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Spare the rod, spanking your kids could permanently damage their brains
It hurts your mind more than your behind.
There has been much ado, over the years, about the sorts of experiences which might be ruining kids. Violent video games and sexualized movies are common scapegoats for the ills of society, but those of us who grew up on The Twilight Zone, Tales from the Crypt, and Alfred Hitchcock Presents (now streaming on Peacock!) were greeted with a new cinematic trauma every week and most of us turned out fine. Those of us who didn’t, probably can’t blame the television for our problems. To date, the evidence for content-driven mental illness is flimsy at best, but there is evidence that some experiences can and do lead to long-lasting psychological changes, and they’re more likely to happen at home than at the movie theater.
In recent decades, the popularity of corporal punishment as a form of discipline for children has declined, and now there’s scientific evidence confirming we were right to be uncomfortable. That’s according to a recent study published in the journal Biological Psychiatry: Cognitive Neuroscience and Neuroimaging.
The negative physical consequences of hitting anyone, but especially children, are apparent. When you hit someone it causes blunt force trauma. Bruises are common, as are cuts, scrapes, and broken bones. However, the mental and emotional cost of corporal punishment is less well understood.
A team of scientists from Florida State University and the University of California conducted a study with 149 children between the ages of 11 and 14, all from the area around Tallahassee, Florida. They found that violence triggers a complex emotional response which is made even stronger when that violence comes from a parent or trusted adult. The downstream result of that emotional response is an increased risk of anxiety and depression.
In the study, children played a video game and a monetary guessing game, all while their brains were continuously monitored with an EEG. Researchers were looking specifically at the ways their brains responded to failure and success. Participants were later asked to fill out a series of questionnaires which asked about anxiety, depression, and parenting style. The survey results revealed precisely what researchers expected to find: Kids who experienced corporal punishment had higher rates of anxiety and depression. When those results were bumped up against the EEG measurements from the game tests, scientists recognized how corporal punishment translates into the real world and ultimately leads to higher rates of anxiety and depression.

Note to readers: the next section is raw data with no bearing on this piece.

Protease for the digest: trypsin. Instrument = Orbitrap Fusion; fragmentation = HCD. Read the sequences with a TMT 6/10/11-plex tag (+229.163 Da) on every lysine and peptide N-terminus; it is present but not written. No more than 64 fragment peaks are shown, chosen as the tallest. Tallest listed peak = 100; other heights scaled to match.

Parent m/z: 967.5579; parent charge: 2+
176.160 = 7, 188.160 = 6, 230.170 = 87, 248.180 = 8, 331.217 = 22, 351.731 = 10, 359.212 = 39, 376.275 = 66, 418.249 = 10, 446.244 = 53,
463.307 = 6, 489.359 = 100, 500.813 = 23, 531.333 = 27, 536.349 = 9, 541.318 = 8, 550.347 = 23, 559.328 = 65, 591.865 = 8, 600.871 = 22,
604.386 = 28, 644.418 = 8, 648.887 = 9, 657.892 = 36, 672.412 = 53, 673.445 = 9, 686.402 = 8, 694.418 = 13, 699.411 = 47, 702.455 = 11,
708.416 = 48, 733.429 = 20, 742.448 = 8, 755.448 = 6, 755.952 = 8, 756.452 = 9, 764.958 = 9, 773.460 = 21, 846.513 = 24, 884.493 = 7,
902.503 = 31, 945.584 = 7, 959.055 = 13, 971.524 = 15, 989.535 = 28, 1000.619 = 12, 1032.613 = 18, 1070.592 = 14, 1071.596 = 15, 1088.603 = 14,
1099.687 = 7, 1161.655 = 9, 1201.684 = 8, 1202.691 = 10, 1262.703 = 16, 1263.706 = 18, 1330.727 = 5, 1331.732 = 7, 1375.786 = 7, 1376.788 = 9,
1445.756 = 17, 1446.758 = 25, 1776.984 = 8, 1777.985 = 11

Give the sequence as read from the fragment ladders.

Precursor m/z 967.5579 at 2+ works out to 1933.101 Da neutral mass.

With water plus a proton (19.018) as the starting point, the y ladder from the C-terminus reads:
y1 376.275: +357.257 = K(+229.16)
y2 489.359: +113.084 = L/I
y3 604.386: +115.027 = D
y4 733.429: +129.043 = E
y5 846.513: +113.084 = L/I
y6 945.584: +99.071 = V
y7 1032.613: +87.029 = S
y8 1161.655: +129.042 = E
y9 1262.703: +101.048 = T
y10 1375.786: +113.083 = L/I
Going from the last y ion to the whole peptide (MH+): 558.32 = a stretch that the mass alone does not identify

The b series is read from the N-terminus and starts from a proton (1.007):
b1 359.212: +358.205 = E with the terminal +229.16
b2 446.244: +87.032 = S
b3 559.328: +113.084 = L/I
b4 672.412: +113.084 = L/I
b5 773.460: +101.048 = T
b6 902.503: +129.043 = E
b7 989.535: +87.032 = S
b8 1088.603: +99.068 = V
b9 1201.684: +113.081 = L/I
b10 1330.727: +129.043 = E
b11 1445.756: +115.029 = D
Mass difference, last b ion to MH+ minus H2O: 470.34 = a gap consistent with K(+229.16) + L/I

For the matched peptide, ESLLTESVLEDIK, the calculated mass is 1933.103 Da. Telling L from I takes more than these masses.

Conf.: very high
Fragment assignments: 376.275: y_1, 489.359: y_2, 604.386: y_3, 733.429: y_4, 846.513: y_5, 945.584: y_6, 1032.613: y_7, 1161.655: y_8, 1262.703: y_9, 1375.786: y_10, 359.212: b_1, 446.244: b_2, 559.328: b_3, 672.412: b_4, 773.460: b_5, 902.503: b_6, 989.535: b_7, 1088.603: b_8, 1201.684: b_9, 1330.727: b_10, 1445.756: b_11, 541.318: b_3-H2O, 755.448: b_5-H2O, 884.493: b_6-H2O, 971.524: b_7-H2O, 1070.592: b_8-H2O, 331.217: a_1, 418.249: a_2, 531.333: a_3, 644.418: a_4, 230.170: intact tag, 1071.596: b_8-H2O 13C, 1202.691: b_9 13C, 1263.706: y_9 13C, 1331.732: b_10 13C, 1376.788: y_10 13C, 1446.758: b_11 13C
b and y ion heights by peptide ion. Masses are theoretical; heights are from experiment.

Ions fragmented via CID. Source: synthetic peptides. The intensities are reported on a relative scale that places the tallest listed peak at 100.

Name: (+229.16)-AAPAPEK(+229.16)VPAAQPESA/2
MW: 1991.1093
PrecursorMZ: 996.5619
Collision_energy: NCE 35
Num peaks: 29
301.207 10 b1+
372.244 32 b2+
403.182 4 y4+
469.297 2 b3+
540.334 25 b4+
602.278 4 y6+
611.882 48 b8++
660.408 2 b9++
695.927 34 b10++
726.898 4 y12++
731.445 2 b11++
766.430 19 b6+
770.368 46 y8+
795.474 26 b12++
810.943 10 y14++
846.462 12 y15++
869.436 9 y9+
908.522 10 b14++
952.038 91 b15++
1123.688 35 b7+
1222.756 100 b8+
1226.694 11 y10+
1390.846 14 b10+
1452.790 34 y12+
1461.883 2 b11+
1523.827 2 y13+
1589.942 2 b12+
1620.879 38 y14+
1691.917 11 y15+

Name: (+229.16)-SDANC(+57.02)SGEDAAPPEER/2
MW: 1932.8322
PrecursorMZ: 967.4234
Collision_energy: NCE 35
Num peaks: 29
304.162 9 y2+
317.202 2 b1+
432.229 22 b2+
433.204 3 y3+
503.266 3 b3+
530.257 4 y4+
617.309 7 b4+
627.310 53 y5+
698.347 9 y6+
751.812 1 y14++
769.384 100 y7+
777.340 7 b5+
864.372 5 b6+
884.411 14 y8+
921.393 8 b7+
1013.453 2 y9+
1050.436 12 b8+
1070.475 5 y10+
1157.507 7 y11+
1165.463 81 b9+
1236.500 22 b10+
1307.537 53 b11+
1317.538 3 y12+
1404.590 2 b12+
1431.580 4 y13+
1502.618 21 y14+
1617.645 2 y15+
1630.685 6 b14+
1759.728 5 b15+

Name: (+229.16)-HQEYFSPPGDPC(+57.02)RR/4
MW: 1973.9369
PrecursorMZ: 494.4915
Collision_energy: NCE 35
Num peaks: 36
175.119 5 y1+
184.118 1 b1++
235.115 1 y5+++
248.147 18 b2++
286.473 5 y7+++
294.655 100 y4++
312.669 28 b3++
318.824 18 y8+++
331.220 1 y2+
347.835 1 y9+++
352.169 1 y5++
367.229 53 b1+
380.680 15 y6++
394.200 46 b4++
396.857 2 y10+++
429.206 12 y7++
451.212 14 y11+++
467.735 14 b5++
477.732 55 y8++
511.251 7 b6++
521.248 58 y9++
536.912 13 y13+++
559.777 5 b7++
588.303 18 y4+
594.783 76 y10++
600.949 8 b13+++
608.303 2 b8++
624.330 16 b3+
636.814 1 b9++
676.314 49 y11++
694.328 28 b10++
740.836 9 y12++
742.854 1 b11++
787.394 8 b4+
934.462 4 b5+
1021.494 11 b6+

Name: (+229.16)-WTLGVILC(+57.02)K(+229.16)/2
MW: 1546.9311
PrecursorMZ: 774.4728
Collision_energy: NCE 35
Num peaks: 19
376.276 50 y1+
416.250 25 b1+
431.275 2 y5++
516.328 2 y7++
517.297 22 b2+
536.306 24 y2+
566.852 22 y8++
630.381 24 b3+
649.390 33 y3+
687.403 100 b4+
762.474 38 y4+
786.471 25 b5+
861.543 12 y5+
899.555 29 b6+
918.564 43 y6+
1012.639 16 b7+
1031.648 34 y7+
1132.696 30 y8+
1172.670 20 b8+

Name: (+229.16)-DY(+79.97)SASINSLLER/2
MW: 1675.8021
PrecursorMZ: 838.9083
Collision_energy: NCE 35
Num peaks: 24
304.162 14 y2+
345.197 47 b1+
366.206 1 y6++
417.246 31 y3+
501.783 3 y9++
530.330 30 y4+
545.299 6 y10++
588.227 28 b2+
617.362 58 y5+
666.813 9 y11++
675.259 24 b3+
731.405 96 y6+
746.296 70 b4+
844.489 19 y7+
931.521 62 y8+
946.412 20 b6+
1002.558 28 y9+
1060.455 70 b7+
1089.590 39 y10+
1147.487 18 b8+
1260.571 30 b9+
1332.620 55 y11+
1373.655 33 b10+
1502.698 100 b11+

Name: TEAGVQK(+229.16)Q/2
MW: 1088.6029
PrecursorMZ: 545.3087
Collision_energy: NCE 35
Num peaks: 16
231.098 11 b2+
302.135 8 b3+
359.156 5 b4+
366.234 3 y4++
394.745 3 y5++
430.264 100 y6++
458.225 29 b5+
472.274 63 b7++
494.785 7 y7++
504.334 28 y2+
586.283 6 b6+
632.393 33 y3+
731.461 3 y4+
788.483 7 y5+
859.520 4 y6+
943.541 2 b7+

The EEG results showed that kids who had been hit by a parent had a larger neural response to making errors during the game when compared with kids who weren’t hit. They also had a lower neural response to success and reward. Practically, in the games, it meant that when they made a mistake they were hyper aware of it, and when they did well they didn’t light up. Extrapolating to the rest of the world, it means that kids who are spanked are on high alert for danger and hyper focused on their perceived mistakes, even at the expense of their successes.
According to the data, increased neural response to errors in the game correlated to higher rates of anxiety while decreased response to rewards correlated with depression in the test group. Scientists noted that corporal punishment might alter neurodevelopmental pathways in the brain which correspond to increased risk with these conditions. When kids get hit by their parents, their brains might quite literally get reprogrammed to see the world more dimly, every mistake more glaring and every success less exciting.
The good news is that corporal punishment is already declining in practice, and understanding the neural mechanisms at play in anxiety and depression could give us better tools for combating them. If you want your kids to be happy, don’t hit them. Simple.